by Meredith Berger
The topic of “need” came up this week a few times, and has had me thinking about what is truly essential to my life. It started with an anecdote from Church, where the priest told us about a trip where he and his entire group lost their luggage. While hugely inconvenient, it reminded the group what was crucial to the trip, and that anything else was superfluous.
1 Timothy 6:6-8 says, “Now there is great gain in godliness with contentment, for we brought nothing into the world, and we cannot take anything out of the world. But if we have food and clothing, with these we will be content.”
This began to make me think – what do I need in my daily life? I went through the laundry list of things I purchase throughout the week, and things that I don’t necessarily want to live without. We all, to some extent, value material possessions. That $50 candle? That $12 kale smoothie? Those $150 jeans that definitely don’t look like the ones you already own? (All right, I may be projecting here…) You get the idea. I think we all know personal purchases such as these aren’t necessary, but we like to have things, and they can make our lives better.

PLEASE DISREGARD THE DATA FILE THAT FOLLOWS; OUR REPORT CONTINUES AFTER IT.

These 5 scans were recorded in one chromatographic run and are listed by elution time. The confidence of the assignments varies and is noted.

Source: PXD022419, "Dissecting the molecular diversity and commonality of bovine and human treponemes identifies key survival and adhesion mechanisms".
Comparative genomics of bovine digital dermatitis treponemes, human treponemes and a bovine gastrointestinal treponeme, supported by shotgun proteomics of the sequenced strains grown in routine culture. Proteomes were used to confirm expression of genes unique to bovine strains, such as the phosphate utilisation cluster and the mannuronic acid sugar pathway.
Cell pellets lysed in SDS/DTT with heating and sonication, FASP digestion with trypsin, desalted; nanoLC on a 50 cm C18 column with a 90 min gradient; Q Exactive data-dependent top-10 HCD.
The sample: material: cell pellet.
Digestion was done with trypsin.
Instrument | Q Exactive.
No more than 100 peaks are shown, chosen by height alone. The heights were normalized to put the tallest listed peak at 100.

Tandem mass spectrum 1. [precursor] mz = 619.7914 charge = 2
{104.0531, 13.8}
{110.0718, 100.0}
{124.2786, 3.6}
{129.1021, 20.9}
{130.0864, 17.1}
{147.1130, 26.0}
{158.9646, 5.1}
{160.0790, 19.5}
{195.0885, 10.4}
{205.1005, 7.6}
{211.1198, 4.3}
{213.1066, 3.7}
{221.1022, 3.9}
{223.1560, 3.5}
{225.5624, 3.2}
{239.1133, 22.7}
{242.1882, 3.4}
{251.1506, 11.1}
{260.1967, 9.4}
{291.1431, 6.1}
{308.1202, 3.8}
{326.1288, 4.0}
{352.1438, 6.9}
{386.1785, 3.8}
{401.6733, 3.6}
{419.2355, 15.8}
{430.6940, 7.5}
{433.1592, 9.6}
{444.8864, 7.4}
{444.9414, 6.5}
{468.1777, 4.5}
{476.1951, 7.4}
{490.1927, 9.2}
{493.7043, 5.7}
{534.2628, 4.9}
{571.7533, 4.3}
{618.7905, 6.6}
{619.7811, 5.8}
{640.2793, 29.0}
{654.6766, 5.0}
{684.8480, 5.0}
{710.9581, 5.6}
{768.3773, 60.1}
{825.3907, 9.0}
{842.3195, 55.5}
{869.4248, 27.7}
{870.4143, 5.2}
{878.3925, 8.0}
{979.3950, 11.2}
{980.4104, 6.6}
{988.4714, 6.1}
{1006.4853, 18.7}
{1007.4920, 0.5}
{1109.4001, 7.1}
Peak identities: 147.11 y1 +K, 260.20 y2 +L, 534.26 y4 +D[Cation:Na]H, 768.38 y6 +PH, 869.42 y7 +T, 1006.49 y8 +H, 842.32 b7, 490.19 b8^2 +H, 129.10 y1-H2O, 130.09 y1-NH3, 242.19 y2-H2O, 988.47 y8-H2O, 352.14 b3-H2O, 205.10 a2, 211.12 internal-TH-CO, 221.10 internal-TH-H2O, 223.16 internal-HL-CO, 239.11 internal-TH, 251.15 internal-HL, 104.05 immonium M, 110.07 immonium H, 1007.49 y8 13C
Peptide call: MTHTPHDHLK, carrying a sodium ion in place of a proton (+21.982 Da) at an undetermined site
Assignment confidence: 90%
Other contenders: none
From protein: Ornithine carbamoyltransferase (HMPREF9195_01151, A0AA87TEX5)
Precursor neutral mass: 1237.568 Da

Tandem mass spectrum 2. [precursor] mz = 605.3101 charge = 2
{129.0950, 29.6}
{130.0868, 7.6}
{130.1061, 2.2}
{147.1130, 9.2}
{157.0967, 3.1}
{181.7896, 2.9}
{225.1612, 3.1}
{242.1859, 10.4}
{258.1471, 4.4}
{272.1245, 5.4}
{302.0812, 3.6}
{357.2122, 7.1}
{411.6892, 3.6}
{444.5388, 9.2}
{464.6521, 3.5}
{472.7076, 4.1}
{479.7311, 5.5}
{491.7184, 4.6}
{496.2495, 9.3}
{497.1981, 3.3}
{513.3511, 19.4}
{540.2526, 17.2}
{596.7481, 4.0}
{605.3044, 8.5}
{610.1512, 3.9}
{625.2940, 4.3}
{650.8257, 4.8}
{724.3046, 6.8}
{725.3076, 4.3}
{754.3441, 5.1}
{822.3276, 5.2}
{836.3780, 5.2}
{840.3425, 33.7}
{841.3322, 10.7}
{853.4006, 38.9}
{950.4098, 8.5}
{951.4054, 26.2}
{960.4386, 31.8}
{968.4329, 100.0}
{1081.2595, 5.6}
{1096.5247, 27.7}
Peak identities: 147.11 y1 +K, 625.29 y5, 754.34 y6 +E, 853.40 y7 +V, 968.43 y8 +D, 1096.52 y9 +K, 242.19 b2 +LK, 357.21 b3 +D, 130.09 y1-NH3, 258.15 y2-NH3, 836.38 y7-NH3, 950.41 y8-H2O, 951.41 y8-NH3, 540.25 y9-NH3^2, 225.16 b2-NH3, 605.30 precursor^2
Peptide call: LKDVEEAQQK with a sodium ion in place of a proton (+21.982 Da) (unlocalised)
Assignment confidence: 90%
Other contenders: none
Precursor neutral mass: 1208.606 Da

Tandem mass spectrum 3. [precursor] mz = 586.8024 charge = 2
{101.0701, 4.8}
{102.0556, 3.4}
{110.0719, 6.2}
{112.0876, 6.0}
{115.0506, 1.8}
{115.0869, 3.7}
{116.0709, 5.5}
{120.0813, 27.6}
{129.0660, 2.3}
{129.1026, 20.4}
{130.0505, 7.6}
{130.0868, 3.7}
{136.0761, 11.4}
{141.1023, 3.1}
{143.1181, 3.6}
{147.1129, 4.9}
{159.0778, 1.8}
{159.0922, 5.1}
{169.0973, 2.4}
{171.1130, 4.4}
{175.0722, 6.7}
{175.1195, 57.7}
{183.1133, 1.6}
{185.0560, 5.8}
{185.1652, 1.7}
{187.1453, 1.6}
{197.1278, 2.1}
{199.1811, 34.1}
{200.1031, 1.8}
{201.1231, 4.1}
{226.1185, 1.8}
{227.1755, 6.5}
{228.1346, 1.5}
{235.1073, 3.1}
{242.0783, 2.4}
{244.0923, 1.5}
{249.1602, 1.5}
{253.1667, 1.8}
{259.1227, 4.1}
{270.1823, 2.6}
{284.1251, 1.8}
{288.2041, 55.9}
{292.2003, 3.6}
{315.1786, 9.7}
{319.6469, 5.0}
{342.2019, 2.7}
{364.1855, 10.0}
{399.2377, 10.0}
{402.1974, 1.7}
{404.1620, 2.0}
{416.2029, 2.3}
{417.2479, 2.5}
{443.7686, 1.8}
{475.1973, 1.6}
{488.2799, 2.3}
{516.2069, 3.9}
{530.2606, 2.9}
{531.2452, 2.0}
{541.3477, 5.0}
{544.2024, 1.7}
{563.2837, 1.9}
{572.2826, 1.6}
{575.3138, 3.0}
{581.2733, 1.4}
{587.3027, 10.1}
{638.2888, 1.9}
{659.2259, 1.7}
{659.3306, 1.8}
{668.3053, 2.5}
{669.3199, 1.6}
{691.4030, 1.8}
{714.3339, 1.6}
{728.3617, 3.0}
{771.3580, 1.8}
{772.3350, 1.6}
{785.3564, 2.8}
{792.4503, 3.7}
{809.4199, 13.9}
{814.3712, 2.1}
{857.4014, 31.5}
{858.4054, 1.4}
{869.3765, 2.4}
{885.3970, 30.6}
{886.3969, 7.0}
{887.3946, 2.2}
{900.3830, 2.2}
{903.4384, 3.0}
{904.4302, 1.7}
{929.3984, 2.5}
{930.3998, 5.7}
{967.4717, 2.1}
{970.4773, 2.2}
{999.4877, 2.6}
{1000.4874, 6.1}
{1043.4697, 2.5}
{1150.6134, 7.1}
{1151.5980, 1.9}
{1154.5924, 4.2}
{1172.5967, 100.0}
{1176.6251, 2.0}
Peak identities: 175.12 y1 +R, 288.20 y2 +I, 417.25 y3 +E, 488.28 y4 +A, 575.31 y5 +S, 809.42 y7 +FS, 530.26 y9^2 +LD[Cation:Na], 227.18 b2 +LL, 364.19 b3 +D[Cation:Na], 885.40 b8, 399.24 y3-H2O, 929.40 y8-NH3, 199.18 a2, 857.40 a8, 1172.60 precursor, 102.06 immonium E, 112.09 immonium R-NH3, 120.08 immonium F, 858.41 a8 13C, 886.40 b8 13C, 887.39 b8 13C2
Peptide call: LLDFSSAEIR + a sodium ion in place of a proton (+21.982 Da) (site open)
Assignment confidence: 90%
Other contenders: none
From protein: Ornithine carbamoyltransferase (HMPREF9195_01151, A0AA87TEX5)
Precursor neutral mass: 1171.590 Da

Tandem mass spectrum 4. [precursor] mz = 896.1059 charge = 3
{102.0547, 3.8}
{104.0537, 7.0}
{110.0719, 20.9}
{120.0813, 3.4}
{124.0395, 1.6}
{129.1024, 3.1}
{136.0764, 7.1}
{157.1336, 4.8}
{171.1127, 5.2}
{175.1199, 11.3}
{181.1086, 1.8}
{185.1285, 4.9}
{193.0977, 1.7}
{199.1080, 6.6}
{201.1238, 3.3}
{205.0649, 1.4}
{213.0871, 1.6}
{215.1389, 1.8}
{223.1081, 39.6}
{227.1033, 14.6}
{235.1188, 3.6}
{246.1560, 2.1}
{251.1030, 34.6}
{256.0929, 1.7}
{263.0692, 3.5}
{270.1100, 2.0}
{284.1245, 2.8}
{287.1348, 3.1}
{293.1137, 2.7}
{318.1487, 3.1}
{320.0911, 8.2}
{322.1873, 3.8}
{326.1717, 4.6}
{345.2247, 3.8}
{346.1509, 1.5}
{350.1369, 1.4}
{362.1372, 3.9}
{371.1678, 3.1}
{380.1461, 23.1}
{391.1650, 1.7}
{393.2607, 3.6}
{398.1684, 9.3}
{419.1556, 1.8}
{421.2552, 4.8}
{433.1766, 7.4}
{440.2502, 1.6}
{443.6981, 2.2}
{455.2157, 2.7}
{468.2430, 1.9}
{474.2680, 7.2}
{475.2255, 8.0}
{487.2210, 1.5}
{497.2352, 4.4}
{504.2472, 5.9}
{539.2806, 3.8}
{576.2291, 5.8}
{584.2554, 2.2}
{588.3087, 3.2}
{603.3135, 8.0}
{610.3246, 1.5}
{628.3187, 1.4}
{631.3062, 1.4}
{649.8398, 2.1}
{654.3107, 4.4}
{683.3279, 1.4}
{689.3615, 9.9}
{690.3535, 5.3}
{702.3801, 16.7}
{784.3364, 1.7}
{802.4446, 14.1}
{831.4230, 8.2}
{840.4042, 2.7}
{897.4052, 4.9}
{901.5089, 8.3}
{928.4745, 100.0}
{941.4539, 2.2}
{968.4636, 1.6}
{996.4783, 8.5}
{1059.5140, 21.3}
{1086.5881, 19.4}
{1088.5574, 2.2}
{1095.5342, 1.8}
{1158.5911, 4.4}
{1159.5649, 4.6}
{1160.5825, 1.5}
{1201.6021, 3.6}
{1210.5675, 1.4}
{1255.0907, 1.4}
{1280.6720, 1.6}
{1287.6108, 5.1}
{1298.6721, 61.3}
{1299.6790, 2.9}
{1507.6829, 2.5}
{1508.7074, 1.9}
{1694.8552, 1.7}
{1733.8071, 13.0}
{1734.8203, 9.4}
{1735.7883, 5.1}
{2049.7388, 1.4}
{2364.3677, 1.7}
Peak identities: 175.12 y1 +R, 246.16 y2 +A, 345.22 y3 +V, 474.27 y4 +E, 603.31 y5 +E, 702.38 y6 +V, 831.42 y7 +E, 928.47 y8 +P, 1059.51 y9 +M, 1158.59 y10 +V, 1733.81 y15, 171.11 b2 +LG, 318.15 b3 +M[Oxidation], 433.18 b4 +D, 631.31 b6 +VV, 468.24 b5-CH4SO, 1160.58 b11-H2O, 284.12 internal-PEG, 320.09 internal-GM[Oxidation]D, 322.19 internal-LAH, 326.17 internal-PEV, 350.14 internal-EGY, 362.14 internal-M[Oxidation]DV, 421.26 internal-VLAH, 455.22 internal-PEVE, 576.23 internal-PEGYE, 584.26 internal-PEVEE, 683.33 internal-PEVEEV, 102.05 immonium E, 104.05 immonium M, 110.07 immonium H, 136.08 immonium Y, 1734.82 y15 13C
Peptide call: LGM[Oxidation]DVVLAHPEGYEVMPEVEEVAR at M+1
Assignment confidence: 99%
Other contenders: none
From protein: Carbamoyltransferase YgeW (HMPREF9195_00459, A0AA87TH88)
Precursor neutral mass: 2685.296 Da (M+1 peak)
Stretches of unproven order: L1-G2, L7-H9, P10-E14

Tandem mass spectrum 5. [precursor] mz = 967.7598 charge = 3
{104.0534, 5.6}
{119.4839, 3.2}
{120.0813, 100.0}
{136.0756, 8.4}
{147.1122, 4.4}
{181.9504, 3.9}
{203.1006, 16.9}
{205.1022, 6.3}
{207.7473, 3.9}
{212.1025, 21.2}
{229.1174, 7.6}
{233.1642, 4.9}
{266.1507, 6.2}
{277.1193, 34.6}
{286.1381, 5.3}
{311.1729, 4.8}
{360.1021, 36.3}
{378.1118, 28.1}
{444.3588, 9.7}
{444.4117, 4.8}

In my training for work this week, we discussed the difference between “Need” and “Want” in terms of driving value for customers. When wanting something, we can override our preservation instinct and instead spend time/money/energy on something we impulsively desire, and end up with less money and less time to spend on something that may in fact be more valuable to our fundamental need.
The world and its desires pass away, but whoever does the will of God lives forever. 1 John 2:17
So, consider what is important to you. Break down your needs and wants and make sure you understand that difference. What is core to you? Is it faith? Is it family? Is it a healthy lifestyle? Take a moment to search within and find what you really can’t live without. Don’t feel obligated to cut back on your spending (because it certainly isn’t easy) but sometimes it helps to remember you have what you need, and that everything else is just extra. Especially in cases when you lose your luggage (or wallet) or even when you lose sight of your priorities. Always break it back down to your basic needs and remind yourself that most of what you desire is not essential anyway.
For where your treasure is, there your heart will be also. Matthew 6:21